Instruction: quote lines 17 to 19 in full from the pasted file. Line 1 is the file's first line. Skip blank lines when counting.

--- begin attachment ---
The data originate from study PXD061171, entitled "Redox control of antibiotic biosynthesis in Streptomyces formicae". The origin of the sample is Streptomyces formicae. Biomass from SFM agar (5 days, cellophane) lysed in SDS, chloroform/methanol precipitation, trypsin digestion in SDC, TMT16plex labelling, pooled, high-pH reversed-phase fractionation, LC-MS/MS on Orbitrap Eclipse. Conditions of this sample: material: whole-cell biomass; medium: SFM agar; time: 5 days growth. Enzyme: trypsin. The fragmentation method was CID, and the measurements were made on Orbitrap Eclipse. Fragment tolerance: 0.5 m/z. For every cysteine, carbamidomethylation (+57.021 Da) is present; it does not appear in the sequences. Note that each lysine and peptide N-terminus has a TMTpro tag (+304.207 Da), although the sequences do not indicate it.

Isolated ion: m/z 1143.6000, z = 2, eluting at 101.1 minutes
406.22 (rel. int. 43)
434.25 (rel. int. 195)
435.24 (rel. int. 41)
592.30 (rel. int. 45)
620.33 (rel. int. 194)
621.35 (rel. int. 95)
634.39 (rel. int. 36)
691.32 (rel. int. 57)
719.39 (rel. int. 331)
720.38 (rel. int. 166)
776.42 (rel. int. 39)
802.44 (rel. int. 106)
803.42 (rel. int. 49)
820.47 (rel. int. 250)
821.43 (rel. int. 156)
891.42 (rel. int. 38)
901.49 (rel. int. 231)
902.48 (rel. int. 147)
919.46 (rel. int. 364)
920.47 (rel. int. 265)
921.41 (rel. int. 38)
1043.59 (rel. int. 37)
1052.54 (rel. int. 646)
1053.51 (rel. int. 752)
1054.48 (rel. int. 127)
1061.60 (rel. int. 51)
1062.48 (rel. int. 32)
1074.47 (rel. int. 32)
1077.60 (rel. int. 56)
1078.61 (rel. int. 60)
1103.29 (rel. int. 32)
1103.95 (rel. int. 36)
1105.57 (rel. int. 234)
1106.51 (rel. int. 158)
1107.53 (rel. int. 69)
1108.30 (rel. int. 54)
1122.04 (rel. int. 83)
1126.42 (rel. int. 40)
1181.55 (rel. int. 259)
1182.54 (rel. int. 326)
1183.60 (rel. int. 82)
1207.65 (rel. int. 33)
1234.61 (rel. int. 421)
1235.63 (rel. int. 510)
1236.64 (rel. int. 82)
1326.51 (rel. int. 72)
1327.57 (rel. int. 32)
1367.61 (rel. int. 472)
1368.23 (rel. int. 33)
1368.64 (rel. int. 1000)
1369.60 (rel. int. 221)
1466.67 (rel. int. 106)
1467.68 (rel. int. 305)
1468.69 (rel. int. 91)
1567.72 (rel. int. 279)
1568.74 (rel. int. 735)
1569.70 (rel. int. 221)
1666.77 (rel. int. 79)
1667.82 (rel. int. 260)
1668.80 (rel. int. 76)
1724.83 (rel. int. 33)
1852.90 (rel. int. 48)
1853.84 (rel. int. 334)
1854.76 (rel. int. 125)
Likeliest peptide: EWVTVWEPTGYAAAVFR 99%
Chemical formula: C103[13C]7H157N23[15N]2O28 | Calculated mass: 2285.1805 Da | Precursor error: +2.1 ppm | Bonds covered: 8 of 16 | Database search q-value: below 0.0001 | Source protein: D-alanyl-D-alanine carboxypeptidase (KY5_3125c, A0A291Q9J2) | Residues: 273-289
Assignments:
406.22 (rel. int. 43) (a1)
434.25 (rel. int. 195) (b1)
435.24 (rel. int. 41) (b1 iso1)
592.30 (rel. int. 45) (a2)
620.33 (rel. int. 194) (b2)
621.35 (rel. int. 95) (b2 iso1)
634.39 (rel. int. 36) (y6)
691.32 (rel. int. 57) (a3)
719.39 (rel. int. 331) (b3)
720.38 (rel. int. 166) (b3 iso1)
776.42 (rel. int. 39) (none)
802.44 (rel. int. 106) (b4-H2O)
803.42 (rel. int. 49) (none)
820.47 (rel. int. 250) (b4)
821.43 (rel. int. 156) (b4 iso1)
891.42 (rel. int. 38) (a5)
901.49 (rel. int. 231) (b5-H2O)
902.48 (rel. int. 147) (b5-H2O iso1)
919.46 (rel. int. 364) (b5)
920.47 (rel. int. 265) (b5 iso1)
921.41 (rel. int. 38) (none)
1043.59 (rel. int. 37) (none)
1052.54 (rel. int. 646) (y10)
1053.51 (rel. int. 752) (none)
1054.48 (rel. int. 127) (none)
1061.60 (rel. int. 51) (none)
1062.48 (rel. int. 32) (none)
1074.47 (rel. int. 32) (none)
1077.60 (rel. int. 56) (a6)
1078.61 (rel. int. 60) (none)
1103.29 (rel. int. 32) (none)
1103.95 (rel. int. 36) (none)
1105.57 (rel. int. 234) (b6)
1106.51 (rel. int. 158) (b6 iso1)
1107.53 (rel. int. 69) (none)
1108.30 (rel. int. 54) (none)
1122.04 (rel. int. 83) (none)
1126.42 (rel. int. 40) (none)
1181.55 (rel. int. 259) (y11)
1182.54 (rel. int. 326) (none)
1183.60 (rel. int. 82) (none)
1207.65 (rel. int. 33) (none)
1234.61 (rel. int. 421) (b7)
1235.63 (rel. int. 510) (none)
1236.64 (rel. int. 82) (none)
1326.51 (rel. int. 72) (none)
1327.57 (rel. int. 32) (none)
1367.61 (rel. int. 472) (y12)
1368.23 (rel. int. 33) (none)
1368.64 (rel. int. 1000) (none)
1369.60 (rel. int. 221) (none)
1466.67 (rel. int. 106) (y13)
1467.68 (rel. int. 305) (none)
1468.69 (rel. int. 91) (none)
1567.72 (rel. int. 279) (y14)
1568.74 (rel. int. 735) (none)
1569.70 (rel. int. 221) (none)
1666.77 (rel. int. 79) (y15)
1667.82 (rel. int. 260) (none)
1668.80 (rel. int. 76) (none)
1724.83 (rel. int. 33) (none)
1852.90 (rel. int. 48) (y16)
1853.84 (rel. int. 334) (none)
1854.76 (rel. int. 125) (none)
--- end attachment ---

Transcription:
821.43 (rel. int. 156)
891.42 (rel. int. 38)
901.49 (rel. int. 231)